I have a theory that almost all Christmas cookies are really just sugar cookies at heart. Sugar cookies with nuts, sugar cookies with spices, sugar cookies shaped and/or frosted thematically…
(Admit it, you know I’m right.)
Here are some sugar cookies with chocolate! They are deeply chocolatey and a little dry and crispy. I find these sablés totally addictive. And they go perfectly with a hot mug of your favorite Christmas drink!
Plus, if you are coordinated, you can pipe your squiggles in the shape of Christmas trees. Festive and delicious!
First, let me just say that the measurements for this recipe are kind of weird. There are a lot of extra tablespoons floating around. This is likely because the original recipe was developed (by Pierre Hermé!) for bakery quantities, and when it was scaled for us home bakers, it just came out a little strange. But, just shrug it off and follow the recipe anyway.
You must start with room temperature butter, so if your butter is still cold or firm, then settle in to wait. (Or, you could microwave in short bursts, turning the butter, until soft. But this will yield unevenly softened/warmed butter, so be cautious!)
In a separate bowl, beat two egg whites with an electric mixer until foamy but not at all stiff. (This took me about 30 seconds.)
In yet another bowl, whisk together the flour and Dutch-process cocoa.
Measure out 3 tbsp. of the beaten egg whites and stir that into the butter mixture. Toss the rest of the egg whites; you won’t need them. At this point, the mixture may be a bit curdled, but don’t worry (and don’t try to beat it until it comes together…).
Add in the cocoa mixture in two batches and stir until just combined. The dough will be quite stiff, and the dry ingredients may take a little while to get mixed all in (especially if you are doing this step by hand with a spatula) but again, resist the temptation to over-stir.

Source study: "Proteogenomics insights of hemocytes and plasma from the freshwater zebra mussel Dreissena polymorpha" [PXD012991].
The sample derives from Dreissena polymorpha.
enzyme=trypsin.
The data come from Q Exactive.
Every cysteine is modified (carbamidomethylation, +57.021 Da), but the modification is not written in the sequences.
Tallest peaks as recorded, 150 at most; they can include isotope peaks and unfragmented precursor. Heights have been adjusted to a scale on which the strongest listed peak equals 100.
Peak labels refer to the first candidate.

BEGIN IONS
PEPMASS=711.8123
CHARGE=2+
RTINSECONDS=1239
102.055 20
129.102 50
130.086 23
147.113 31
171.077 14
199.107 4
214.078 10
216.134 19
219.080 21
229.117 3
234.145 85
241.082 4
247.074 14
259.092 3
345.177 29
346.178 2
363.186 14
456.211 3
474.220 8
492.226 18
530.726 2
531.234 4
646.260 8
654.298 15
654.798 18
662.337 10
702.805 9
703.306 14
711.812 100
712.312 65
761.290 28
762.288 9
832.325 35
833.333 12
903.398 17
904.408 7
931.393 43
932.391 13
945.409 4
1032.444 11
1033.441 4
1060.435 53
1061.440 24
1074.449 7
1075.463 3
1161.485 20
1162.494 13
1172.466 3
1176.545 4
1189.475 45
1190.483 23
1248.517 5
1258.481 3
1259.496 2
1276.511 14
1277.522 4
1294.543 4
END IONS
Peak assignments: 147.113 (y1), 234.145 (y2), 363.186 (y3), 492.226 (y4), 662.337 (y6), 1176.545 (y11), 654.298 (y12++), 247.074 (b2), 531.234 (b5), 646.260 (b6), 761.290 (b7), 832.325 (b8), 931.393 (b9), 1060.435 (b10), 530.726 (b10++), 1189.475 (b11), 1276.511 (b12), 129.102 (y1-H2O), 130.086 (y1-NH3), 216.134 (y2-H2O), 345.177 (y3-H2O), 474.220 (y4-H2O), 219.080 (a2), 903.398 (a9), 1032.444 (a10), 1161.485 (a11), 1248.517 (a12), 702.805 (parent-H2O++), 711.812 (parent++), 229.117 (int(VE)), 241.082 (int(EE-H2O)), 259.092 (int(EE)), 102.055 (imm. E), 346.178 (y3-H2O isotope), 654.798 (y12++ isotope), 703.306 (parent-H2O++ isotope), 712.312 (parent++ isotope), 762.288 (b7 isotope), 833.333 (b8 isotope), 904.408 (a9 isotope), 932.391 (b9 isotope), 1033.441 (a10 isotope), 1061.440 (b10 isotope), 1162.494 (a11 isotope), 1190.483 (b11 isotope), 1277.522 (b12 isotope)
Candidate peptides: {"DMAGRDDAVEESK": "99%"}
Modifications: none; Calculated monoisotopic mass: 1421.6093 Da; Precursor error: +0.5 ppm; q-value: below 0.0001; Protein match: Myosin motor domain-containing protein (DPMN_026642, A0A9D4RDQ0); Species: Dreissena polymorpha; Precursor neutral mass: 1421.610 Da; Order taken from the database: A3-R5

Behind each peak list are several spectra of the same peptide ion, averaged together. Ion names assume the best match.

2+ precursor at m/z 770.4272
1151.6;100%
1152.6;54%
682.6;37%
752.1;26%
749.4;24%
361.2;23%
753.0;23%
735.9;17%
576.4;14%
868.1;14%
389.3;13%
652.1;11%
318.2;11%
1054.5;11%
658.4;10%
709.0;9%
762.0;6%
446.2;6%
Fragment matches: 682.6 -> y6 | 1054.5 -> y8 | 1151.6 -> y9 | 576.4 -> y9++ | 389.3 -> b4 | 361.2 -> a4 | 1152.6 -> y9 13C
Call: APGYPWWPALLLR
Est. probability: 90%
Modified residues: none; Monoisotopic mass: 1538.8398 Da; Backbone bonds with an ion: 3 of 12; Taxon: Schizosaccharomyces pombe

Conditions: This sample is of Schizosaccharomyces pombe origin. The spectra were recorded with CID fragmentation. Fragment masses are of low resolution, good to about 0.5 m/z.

Pipe large squiggles (or Ms! or Christmas trees!) onto a Silpat- or parchment-covered cookie sheet, about 2″ apart. This dough is really firm, so it definitely requires a lot of hand strength to do this. I found it was sort of trial-and-error for finding a They will spread somewhat during baking, but should retain their shape.
If you’d like, dust them with confectioner’s sugar before serving!
from Oui Chef
makes about 2 dozen
1¾ cups plus 1½ tbsp. flour
5 tbsp. Dutch-process cocoa powder
1 cup plus 1½ tbsp. unsalted butter, room temperature
¾ cup plus 2 tbsp. confectioner’s sugar, sifted
pinch of salt
2 egg whites, beaten, divided
confectioner’s sugar for dusting (optional)
Preheat the oven to 350° and line two baking sheets with parchment paper. Fit a pastry bag with a 1M (medium open star) tip.
Whisk together the flour and cocoa powder in a medium bowl.
In a large bowl, beat the butter with a whisk or a hand-held electric mixer until it is light and creamy. Beat in the sugar and salt, then stir in 3 tbsp. of the beaten egg whites (discard the rest). The mixture may separate and look curdled at this point, but it will come together with the addition of the dry ingredients.
Gradually add the flour and cocoa and gently mix with a rubber spatula until it is just incorporated. Don’t overwork the dough once flour is added, a light touch is what gives these cookies their delicate texture.
Spoon about ⅓ of the dough into the pastry bag. Pipe squiggle shapes, each about 2″ long and 1¼″ wide, onto the prepared baking sheets.
Bake for 10–12 minutes, or until set but neither browned nor stiff. Transfer the cookies to a rack to cool.
Repeat with the remaining dough.
If desired, dust with confectioner’s sugar before serving.